International Scholars Publish on Politics and Human Development in Chile
Elizabeth Rankin • January 15, 2016
Two former International Scholars have recently published the results of research conducted at Kellogg in scholarly journals.
“I wanted to let you know that the paper that Kellogg played such a key role in helping me produce has now been released,” Peter Cummings ’14 reported recently.
His article, “Democracy and Student Discontent: Chilean Student Protest in the Post-Pinochet Era,” Journal of Politics in Latin America 7, 3 (2015), explores the paradox of growing student protest in post-Pinochet Chile—despite the improving economic and political conditions that accompanied democratization.
A political science major who worked closely with Faculty Fellow Scott Mainwaring, Cummings minored in Latin American Studies and carried out Kellogg-funded research in Chile that forms the basis for his article. He spent the year after graduation in Santiago working with Tironi Asociados, a strategic consulting firm specializing in institutional identity, culture, and communications.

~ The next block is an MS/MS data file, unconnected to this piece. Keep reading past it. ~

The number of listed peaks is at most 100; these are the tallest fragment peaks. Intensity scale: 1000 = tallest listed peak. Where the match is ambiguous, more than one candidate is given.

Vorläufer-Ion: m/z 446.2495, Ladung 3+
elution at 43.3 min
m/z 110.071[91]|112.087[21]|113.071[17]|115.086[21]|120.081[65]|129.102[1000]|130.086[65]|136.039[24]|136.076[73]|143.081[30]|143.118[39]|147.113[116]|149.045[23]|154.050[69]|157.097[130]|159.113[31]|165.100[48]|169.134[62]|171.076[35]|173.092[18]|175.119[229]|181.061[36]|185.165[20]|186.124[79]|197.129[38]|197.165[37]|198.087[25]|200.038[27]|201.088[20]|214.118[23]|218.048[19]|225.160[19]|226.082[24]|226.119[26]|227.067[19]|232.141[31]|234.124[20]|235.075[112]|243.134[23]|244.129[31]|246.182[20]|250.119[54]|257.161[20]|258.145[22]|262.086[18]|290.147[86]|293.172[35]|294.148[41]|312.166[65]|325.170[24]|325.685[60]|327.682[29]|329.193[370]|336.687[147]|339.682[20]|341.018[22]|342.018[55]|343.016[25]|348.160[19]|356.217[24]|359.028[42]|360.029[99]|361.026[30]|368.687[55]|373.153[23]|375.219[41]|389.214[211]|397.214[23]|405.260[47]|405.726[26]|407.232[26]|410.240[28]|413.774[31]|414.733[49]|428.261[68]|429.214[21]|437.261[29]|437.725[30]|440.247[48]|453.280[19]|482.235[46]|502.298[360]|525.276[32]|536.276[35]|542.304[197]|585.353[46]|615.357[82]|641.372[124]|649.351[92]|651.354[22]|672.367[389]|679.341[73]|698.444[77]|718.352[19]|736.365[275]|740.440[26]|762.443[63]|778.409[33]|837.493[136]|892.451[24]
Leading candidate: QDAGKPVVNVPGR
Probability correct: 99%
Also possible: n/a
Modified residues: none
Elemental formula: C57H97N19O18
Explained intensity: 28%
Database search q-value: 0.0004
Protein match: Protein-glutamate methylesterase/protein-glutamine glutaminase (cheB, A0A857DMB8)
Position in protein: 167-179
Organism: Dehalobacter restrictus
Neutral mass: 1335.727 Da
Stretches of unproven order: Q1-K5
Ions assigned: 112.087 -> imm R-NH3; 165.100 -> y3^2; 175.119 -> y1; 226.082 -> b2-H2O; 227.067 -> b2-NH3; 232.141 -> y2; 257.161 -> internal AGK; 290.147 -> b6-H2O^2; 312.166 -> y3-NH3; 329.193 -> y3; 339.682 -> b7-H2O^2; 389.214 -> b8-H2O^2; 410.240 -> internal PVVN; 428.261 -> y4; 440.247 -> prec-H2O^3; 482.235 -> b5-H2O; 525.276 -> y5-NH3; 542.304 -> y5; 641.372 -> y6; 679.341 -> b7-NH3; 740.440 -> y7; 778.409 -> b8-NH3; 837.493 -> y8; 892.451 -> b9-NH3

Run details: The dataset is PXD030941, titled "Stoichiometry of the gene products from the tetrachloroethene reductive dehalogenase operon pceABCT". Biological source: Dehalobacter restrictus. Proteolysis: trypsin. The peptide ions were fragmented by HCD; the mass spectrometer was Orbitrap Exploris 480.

Currently, he conducts social marketing and communications research at FHI 360, a Washington, DC nonprofit that addresses human development challenges in the US and 70 countries around the world.
Alexis Palá ’15, an anthropology major who won a Fulbright for her wide-ranging investigation of public policy around people with disabilities in Chile, coauthored “An Analysis of the Intentions of a Chilean Disability Policy Through the Lens of the Capability Approach,” Journal of Human Development and Capabilities 16, 4 (2015).
Palá’s thesis research in Chile, funded by Kellogg and conducted over two summers, led to a collaboration with two Chilean academics that resulted in the article. The authors shed light on Chilean public policy for people with severe disabilities and advocate for the relevance of the capability approach pioneered by Amartya Sen.
Since graduation, Palá has been living near Mexico City in a L’Arche community, one of many around the world where people with and without intellectual disabilities live and work together as friends and peers.
Her Fulbright project, which she returns to Chile to begin in March, has three parts: a baseline survey to better understand the context of discrimination in Chile; the crafting of effective educational materials; and a large-scale advocacy campaign directed at people with and without disabilities.